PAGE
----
Today’s “exquisitely timed” GAO report has set off an avalanche of accusations at charter schools for “discriminating” against students with disabilities. George Miller, who requested the study, told the Washington Post that the news was “sobering.”
No single public school is expected to serve students with every single type of disability.
Everyone already knows, as Eva Moskowitz told the Wall Street Journal, that the best charter schools try to help students with mild disabilities shed their labels (and Individual Education Plans) by improving their math and reading abilities. That could explain a significant part of the discrepancy.
But there’s another point that’s overlooked entirely: No single public school is expected to serve students with every single type of disability. In fact, traditional public schools regularly “counsel out” students with severe disabilities because they don’t have the resources and expertise to serve them. Many school districts operate separate schools (or programs) precisely for those kids.
To test this argument, I just spent 30 minutes on the Office of Civil Right’s Data Collection website. I pulled up the special education data for Montgomery County, Maryland—where I happen to live, and a system that’s widely considered one of the best large districts in the country.
I wanted to see the degree to which schools in the county are serving their fair share of students with severe disabilities. (I counted all of the disability groups except for Emotional Disturbances, Specific Learning Disorders, and
Recently I received an email from a student unlike any message I have received in forty years as a college professor. It is worth quoting for what it says not so much about this student as about the culture we have now created within K-16 education in America. Commenting on the failing grade I gave her in a course, the student wrote: “I have never received an F for as long as I have been in college, I complied with the paper and the two tests, and you mean to tell me I did not get anything from the class. I will appeal this because who is the failure? You are the teacher whom I relied upon to teach me about a subject matter that I had no familiarity with, so in all actuality I have been disserviced, and I do expect my money back from the course, you did not give me any warning that I was failing! You should be embarrassed to give a student an F.”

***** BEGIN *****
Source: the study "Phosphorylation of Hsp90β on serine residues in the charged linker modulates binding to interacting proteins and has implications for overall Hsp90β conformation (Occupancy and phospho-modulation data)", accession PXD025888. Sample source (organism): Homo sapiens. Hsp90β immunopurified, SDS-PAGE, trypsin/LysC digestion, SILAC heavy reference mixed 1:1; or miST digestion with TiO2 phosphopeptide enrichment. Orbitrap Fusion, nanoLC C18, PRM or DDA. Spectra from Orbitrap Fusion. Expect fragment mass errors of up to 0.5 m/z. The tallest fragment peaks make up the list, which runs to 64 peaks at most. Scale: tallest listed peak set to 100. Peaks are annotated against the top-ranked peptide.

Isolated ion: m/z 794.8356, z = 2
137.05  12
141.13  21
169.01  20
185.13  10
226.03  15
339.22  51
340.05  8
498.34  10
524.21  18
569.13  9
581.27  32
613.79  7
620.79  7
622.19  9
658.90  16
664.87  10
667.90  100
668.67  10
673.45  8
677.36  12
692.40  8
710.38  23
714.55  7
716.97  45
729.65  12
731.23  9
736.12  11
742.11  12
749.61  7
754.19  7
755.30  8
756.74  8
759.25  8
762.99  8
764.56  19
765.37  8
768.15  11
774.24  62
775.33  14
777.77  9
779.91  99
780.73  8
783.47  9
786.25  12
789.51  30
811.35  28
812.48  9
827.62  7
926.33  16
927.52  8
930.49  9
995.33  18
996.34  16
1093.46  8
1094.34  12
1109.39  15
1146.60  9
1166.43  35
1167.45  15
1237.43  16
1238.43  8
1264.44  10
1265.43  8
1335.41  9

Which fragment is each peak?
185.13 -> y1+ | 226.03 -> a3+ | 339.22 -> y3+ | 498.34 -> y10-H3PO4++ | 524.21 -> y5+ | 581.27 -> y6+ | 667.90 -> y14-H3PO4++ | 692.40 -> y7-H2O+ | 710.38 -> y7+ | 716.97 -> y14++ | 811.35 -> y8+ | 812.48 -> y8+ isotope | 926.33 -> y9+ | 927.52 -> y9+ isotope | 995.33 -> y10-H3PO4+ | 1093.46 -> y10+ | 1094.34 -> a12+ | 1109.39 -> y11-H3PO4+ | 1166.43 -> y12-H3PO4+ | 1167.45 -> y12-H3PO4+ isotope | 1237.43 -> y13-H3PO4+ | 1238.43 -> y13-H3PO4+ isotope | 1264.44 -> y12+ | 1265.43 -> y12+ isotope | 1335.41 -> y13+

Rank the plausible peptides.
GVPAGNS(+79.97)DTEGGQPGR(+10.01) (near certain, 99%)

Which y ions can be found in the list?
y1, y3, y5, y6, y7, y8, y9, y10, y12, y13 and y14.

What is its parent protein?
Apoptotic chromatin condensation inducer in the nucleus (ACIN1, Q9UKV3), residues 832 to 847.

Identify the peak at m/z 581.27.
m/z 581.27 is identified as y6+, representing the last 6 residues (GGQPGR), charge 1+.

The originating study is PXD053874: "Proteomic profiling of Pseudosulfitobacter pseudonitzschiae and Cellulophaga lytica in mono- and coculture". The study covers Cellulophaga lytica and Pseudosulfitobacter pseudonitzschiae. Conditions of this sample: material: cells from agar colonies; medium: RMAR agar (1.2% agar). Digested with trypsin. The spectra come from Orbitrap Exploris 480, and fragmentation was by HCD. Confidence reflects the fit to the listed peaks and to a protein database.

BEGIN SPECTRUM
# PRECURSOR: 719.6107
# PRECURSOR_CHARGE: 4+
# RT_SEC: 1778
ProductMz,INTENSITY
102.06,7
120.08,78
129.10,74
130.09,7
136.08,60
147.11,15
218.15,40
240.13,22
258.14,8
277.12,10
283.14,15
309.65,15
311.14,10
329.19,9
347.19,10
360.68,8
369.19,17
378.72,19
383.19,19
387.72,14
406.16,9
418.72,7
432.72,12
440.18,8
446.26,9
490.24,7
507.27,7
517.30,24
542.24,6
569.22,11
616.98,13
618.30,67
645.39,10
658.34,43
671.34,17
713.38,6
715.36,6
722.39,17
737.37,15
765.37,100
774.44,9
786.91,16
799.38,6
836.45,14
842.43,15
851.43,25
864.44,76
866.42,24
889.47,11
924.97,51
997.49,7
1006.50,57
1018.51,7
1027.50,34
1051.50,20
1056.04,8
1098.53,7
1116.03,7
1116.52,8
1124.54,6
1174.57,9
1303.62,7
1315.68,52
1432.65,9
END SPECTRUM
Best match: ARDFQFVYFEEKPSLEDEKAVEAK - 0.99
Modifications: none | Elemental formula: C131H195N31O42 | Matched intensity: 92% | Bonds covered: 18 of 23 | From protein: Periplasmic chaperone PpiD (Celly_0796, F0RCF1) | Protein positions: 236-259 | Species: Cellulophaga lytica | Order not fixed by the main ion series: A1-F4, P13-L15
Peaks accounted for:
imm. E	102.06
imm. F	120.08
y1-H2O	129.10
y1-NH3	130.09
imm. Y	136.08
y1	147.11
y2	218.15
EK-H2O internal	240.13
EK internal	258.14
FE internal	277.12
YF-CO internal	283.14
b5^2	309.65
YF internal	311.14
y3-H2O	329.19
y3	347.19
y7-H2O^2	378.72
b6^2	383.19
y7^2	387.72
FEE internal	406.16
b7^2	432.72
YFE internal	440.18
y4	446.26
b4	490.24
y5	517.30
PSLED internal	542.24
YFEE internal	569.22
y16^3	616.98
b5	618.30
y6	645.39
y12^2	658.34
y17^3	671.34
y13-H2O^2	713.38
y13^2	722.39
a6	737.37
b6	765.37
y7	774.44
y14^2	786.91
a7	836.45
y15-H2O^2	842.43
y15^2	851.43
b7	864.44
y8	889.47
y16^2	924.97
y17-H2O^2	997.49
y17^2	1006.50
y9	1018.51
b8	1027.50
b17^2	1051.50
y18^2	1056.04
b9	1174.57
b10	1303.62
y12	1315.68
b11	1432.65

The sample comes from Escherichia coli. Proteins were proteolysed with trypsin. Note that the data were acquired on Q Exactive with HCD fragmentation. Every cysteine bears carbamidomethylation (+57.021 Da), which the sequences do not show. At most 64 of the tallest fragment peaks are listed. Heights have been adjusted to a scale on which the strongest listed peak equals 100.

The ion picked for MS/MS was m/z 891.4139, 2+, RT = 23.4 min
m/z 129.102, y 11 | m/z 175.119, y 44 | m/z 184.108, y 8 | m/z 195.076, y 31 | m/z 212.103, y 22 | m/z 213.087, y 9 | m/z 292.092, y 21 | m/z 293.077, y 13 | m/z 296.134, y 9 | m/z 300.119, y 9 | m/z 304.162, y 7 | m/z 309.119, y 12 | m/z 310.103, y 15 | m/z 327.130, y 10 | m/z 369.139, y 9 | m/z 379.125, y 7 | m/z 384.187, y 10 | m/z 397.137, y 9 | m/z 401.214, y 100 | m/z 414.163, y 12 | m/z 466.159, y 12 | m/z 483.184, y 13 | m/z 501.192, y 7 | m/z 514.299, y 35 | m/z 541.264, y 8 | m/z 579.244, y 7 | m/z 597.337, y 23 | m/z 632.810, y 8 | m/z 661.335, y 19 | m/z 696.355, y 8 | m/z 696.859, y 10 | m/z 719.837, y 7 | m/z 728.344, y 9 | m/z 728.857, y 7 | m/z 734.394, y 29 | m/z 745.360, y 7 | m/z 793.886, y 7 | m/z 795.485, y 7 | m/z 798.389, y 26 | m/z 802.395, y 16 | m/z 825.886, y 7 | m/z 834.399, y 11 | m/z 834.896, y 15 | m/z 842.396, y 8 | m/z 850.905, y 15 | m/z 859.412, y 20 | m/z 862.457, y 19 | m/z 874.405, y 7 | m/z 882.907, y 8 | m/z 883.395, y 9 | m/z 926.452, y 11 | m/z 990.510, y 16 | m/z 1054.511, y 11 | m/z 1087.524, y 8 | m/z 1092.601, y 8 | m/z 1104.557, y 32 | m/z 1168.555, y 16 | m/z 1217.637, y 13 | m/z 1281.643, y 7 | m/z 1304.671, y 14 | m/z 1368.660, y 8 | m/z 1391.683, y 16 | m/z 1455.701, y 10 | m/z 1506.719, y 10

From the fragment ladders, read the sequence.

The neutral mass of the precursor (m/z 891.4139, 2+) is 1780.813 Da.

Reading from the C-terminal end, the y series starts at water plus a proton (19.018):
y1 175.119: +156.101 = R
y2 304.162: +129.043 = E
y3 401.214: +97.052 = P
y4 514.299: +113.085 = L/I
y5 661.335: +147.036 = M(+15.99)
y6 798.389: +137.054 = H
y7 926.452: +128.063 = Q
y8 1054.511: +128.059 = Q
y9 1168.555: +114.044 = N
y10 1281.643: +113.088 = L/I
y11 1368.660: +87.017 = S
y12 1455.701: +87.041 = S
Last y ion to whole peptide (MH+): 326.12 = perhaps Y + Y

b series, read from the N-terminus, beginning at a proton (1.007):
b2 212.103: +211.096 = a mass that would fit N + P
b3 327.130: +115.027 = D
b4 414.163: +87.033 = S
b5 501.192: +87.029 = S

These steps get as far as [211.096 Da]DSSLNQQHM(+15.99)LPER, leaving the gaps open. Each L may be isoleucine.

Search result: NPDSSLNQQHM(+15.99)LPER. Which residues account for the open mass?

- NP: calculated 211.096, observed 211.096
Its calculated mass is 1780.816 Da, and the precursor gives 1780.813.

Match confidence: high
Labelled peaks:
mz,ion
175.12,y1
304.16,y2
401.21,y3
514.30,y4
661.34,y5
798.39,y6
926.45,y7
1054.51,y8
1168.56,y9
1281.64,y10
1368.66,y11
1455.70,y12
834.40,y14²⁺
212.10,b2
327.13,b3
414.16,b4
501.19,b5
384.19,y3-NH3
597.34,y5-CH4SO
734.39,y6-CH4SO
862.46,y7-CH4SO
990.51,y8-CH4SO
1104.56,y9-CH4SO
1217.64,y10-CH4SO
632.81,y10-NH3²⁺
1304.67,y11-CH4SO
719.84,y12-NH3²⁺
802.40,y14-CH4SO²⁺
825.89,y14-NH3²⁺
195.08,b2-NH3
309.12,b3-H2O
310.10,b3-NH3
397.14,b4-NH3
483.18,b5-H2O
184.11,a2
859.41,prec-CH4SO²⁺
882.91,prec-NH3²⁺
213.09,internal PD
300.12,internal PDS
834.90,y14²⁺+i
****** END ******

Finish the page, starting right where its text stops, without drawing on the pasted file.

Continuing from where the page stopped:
It is no longer sufficient to hold a student by the hand. You must now literally hand them a diploma.
Photo by gadgetdude
Never mind the punctuation errors and illiteracy of the email; we have all come to accept
Today marks the fifty-eighth anniversary of the Brown v. Board of Education decision, so it’s fitting that the lead article in this morning’s New York Times is about America’s growing diversity. “Whites Account for Under Half of Births in U.S.,” the headline reads. The story immediately focuses on the issue of schools. “The United States has a spotty record educating minority youth; will older Americans balk at paying to educate a younger generation that looks less like themselves? And while the increasingly diverse young population is a potential engine of growth, will it become a burden if it is not properly educated?” Good questions.
What's the point of an integrated school with segregated classrooms?
Photo by woodleywonderworks.
Yet, despite our student population’s diversity, the number of diverse schools, as imagined by Brown, remains limited. Upwards of 40 percent of black and Latino students still attend racially isolated schools (where white pupils represent less than 10 percent of the enrollment). And the average black or Latino student attends a school that is 75-percent minority. Meanwhile, more than four in five white students attend schools that are majority-white—even though whites barely make up 50 percent of our school population. (All of these data are from Gary Orfield’s Civil Rights Project.)
The front page of Sunday’s New York Times featured a pair of articles, each of which was informative and alarming in its way but which, taken together, produced (in my head at least) a winter storm—as did Tuesday evening’s State of the Union message by President Obama.
The longer, more informative, and more alarming, of the articles was an extensive account of why Apple’s iPhones are now made in China rather than the U.S. The short version is that “the flexibility, diligence, and industrial skills of foreign workers have so outpaced their American counterparts that ‘Made in the U.S.A.’ is no longer a viable option for most Apple products.”
Flexibility, diligence, and industrial skills. Hold that thought.
Simply put, although the President spoke of restoring millions of manufacturing jobs to U.S. shores, it’s hard to picture Apple (or similar firms) responding.
The second article previewed the President’s speech which, as predicted, focused heavily on the U.S. economy and ways to boost it. His proposals do, in fact, include some education and job-training initiatives, as well as macro-economic policies, several of them noted in the speech itself. But mostly what Mr. Obama did was trot out a bunch of government programs and rattle
About the Editor
Michael J. Petrilli
Executive Vice President
Mike Petrilli is one of the nation's foremost education analysts. As executive vice president of the Thomas B. Fordham Institute, he oversees the organization's research projects and publications and contributes to the Flypaper blog and weekly Education Gadfly newsletter.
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